That determination and drive was quickly apparent to Gallego. The coach remembers a time during spring training in 2013 when Donaldson -- who spent the 2012 season shuttling between Sacramento and Oakland -- wanted some extra work on slow rollers. He'd already reported at 7:30 that morning for extra grounders, then worked out with the team for three hours in the bright Arizona sun, but it wasn't enough. So Gallego agreed to meet Donaldson on the back field of the team's practice facility.
A normal slow-grounder session for Gallego's infielders might be three balls -- five at the most. After all, it's a taxing play that involves charging in 40 or 50 feet, then torquing the body to grab the ball and fling it to first in one fell swoop. "I'm typically about quality, not quantity," says Gallego. But after the first few balls, Donaldson didn't like the way things felt. His approach angle was off. He was releasing from different points. His throws were tailing. So he asked Gallego to keep rolling. And rolling. And rolling. By the time Donaldson called it quits, they'd burned through an entire bucket of 75 balls. "Now?" says Gallego. "Don't bunt on the guy."
Don't hit a foul ball in his direction either. Around the A's clubhouse, the moment that cemented Donaldson's legend is known as the Tarp Play. On Sept. 3, 2013, Texas and Oakland squared off, division rivals locked in a tie for first place in the AL West. With one out in the top of the sixth, a runner on first and the A's trailing 4-1, Rangers batter David Murphy sliced a high pop foul toward the stands, just past the third-base dugout. Off the bat, it looked out of play. But this was Oakland, where foul balls go to die and the third baseman is a pathological attention-seeker.
Sprinting toward the stands at full speed, Donaldson eyed the hurdles in front of him. Tarp. Wall. Fans. As the ball dropped from the sky, Donaldson checked the wall twice more, hesitated slightly, then laid out and made a backhanded grab while crashing into the rolled-up tarp, rolling over it and disappearing into the narrow chasm between it and the wall. "I'd been wanting to do that all year," says Donaldson.
As if the catch itself weren't enough, a split second later Donaldson pounced back up onto the tarp and, perched like a predator, feigned a throw to second in an attempt to prevent the runner on first from tagging up. "Play of the year," tweeted Oakland pitcher Jerry Blevins (who was on the mound at the time) following the game. "See you at the ESPYS."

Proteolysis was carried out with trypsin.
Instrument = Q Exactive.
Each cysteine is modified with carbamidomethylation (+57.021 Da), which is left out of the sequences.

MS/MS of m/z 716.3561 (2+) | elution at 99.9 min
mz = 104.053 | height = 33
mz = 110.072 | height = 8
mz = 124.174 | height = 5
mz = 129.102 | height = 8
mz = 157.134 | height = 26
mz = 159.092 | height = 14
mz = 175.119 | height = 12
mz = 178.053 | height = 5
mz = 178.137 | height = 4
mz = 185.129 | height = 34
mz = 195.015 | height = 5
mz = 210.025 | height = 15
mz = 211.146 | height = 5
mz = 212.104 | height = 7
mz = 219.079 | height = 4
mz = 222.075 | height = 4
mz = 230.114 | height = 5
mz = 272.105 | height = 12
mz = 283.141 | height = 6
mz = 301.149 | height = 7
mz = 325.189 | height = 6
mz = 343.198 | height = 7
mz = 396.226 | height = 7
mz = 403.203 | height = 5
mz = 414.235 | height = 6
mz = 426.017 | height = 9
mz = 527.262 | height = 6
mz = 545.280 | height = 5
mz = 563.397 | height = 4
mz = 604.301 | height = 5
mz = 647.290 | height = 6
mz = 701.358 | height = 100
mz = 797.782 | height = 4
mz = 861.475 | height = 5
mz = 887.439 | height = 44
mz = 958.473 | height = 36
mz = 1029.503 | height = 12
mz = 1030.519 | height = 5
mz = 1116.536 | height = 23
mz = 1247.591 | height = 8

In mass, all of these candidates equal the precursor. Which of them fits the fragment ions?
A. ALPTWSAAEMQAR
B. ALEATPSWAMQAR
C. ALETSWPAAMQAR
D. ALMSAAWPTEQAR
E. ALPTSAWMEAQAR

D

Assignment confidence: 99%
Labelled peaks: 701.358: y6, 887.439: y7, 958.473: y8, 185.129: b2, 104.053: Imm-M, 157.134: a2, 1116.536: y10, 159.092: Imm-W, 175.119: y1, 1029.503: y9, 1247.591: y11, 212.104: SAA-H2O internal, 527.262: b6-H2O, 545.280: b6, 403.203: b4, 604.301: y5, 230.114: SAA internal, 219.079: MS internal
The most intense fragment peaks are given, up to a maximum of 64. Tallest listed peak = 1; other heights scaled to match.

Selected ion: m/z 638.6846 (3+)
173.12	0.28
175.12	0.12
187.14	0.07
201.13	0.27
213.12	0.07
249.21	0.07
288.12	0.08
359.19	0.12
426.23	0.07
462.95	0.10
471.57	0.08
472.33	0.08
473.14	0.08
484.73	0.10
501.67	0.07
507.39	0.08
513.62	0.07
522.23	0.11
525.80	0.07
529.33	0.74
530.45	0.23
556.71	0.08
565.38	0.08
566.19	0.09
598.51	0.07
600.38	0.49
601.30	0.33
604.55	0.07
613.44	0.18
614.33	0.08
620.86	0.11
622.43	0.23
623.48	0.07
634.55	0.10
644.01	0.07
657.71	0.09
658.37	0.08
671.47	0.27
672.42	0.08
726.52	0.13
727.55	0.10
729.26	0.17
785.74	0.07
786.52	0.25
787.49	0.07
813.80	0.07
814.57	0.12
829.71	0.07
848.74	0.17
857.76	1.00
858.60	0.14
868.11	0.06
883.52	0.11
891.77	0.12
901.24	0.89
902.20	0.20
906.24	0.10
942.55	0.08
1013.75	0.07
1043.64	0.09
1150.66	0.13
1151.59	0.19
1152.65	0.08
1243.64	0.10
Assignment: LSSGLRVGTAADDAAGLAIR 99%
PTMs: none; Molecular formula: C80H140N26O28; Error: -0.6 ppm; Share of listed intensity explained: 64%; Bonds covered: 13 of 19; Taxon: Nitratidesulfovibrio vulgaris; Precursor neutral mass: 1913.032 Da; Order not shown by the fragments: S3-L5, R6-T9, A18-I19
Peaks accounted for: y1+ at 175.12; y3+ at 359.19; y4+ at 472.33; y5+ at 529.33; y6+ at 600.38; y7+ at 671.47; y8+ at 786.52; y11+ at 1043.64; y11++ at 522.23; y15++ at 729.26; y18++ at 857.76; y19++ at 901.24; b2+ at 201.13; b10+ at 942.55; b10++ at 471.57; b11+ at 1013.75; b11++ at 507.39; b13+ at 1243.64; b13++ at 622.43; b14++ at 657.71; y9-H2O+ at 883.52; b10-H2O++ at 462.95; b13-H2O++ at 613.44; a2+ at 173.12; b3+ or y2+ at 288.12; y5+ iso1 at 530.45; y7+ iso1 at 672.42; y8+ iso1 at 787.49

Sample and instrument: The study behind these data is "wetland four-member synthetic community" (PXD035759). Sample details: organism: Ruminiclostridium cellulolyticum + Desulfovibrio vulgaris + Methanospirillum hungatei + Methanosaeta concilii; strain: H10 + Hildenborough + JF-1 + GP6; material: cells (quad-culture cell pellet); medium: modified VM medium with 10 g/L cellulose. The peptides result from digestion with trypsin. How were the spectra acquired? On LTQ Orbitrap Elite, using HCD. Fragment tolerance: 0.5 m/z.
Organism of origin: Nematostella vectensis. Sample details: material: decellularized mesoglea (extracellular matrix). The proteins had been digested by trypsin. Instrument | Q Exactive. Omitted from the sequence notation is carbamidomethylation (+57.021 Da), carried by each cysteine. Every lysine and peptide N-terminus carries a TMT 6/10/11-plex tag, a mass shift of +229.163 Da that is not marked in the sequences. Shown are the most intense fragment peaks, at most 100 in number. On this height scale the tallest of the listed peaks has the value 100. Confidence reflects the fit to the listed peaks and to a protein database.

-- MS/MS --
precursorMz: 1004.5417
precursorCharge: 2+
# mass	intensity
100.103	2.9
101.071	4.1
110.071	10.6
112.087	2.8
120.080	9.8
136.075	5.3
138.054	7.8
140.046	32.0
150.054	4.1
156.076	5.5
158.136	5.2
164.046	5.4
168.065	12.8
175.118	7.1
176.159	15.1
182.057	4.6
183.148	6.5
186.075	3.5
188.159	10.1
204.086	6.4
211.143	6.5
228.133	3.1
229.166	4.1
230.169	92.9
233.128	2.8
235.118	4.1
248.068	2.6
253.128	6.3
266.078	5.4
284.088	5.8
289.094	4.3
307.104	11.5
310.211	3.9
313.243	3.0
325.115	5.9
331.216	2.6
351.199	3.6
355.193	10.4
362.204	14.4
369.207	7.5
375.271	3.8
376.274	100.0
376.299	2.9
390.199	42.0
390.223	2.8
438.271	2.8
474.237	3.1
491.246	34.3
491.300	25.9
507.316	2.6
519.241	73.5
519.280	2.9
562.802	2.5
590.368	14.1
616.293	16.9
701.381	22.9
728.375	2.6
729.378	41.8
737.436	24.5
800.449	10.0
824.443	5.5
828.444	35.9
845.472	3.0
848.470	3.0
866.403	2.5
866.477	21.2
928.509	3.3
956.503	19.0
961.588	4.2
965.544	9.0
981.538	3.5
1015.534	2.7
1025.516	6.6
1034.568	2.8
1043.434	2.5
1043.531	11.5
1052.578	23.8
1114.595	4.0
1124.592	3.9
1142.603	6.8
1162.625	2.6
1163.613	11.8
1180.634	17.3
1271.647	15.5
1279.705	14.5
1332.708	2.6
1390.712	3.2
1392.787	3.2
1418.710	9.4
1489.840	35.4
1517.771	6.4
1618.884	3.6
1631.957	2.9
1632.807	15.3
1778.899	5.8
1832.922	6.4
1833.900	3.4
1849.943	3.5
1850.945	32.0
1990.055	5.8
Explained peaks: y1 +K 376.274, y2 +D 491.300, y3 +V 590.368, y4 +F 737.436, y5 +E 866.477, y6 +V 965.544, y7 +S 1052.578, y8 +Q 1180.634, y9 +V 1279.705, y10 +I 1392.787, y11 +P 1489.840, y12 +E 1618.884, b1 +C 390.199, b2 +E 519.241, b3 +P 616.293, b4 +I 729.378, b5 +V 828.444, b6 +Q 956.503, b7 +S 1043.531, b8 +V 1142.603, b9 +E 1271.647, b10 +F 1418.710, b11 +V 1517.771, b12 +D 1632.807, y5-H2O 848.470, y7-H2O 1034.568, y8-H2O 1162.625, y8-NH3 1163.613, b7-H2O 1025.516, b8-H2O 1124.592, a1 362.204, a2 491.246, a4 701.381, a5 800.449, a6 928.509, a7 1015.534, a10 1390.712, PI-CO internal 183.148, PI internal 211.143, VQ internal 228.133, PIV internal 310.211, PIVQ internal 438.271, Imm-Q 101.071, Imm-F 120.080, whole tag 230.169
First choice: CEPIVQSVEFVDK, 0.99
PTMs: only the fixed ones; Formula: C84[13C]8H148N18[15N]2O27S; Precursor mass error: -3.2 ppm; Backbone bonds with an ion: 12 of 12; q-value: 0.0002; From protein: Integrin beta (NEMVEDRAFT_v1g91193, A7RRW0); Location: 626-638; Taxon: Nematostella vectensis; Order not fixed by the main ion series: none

I saw the kids in my extended family going down that wrong path ... I didn't want to be part of that.
Billy Owens, the A's director of player personnel, points to the Tarp Play as a perfect example of why Donaldson has found a home at the hot corner. (Last year, he finished third in the AL in UZR for third basemen, second in WAR, and fourth in MVP balloting.) "Putting JD at catcher was like caging a wild boar," says Owens. "It just didn't fit his personality. He was meant to run around on the field, do athletic things on the diamond and play third base like a warrior."
Adds Gallego: "He's a little kid that loves to show off to his parents, and we're his parents. We're his audience. He wants you to watch him play baseball. He wants you to watch him play golf. He just wants you to watch him."
Ten days after the Tarp Play, on Sept. 13, 2013, Levon Donaldson showed up in the stands to watch his son play baseball for the first time. Since being released from prison, Levon's contact with Josh had been limited to sporadic phone calls and the occasional off-season visit. Whenever he'd bring up baseball, offering a few coaching tips, Josh would change the subject to avoid butting heads. "Our personalities are too similar," says Josh. Levon was working construction not far from the Rangers' stadium, so he drove over to see his kid play. Ask Josh about it now, what it felt like to play in front of his father, and he's understated in his response: "It was nice." Of course he doesn't have to say much more than that. His play that night -- 2-for-3 with a homer and three RBIs -- did all the talking. Translation? Watch me.